In the clear waters around many of our west coast and islands can be found a rich and unusual habitat – several species of calcareous red seaweed growing on the seabed. European maerl (a strange hard seaweed crushed by the waves and bleached by the sun) supports over 1,700 animal species and 300 seaweed species. A recent study of Scottish maerl beds found species previously unknown to science.



Each of the six areas is profiled in words by Kenny Taylor, one of the country’s best and most thoughtful writers about natural history who happily happens to be a decent musician, raconteur, and know more than a little about the country’s geology. You can hear Kenny talking about each of the areas in a podcast too.

Almost all the photos you see are by Laurie Campbell and are the result of a lifetime spent crouching in wet hides with a thermos of tea and an unending supply of patience, waiting for the right shot. He’s brilliant. Additional landscape photos were by William Stark of Bluemungus. Check out some of these photos again.

Each of the six areas has a ‘theme tune’, composed by David Allison, a wonderful musician and composer who has put soundtracks together for films of Scotland’s Islands (as well as the silent horror classic, Nosferatu). In each track you can hear a voice of Scotland – an archive recording of someone from that area, and in most you’ll hear the beautiful singing and lyrics in Gaelic of contemporary singer, Maeve MacKinnon.

The ‘hidden art’ of Infinite Scotland is the design and mechanics of the App and website, their layout and how you move about it. This is the DNA of our project and it’s provided by the rather wonderfully-named design company, Bluemungus. Luckily, again, staffed by musicians, photographers and artists as well as tech wizards.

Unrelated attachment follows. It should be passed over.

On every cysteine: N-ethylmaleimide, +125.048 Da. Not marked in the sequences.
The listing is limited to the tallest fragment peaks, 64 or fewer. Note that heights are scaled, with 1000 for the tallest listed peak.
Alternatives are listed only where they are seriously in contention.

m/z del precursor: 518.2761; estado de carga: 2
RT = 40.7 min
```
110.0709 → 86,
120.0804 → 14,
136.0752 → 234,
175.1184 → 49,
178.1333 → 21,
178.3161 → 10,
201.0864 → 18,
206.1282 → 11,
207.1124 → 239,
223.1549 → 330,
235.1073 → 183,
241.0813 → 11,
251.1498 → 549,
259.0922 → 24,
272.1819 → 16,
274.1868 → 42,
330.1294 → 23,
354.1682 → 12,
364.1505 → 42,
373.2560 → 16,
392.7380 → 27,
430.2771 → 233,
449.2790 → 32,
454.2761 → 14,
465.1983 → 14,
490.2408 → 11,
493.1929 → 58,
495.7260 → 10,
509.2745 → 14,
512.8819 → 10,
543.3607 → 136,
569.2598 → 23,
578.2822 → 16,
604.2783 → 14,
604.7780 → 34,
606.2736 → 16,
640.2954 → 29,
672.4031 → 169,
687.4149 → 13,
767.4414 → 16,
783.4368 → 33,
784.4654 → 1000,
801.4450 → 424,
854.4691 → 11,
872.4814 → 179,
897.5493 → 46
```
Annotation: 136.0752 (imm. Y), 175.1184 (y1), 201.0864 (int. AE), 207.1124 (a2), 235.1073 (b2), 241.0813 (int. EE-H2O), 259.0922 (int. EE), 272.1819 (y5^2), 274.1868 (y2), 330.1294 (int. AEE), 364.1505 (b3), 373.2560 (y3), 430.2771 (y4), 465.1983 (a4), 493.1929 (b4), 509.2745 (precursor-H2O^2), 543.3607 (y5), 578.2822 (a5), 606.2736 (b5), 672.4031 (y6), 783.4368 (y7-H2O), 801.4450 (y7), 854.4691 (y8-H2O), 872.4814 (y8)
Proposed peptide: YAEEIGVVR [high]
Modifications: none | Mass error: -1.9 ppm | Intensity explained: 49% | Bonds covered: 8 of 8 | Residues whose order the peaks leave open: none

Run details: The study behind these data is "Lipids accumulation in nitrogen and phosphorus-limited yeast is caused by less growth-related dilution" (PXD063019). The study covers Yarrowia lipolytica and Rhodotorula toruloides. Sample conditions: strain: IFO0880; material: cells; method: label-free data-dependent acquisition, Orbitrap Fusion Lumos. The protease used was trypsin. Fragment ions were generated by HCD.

The project was conceived and developed by Bryan Beattie of Big Sky, a company with a growing reputation and portfolio for doing interesting things with Scottish culture.

One of the most exciting project developments is the live stage version of Infinite Scotland – due to hit various venues during February 2012, and hopefully touring later that year – the Year Of Natural Scotland. For that we’ll be joined by two more creative inputs – John McGeoch of Arts in Motion will create the visual backdrops and immersive animated environment.


This project began with an approach from Scottish Natural Heritage to Bryan Beattie, and they have supported its creation and development ever since with an investment of finance, time, guidance, experience and belief.

An equal level of financial investment has come from Creative Scotland who got behind the idea as soon as they heard of it, quietly, efficiently, and effectively (and thankfully…). Sometimes public funders get a bad name for being overly bureaucratic or hard to work with. Not from us.

And finally, our parent body the cultural consultancy, Creative Services (Scotland), has completed the funding package ensuring that the project can go ahead.

Our thanks to them all – and to any of you who buy tickets to see the live show or any of the related Infinite Scotland products that might start appearing. The income we get from audience, users and supporters is absolutely critical to the success of the project, and helps us show to future investors that folk want to see interesting, entertaining and thought-provoking Scottish projects like this. Thank you.


Concept : Creative Services Scotland

Words : Kenny Taylor

Music : David Allison

Design : Bluemungus

Images : Laurie Campbell & William Stark

Video : John McGeoch at Arts in Motion

Infinite Scotland Show Logos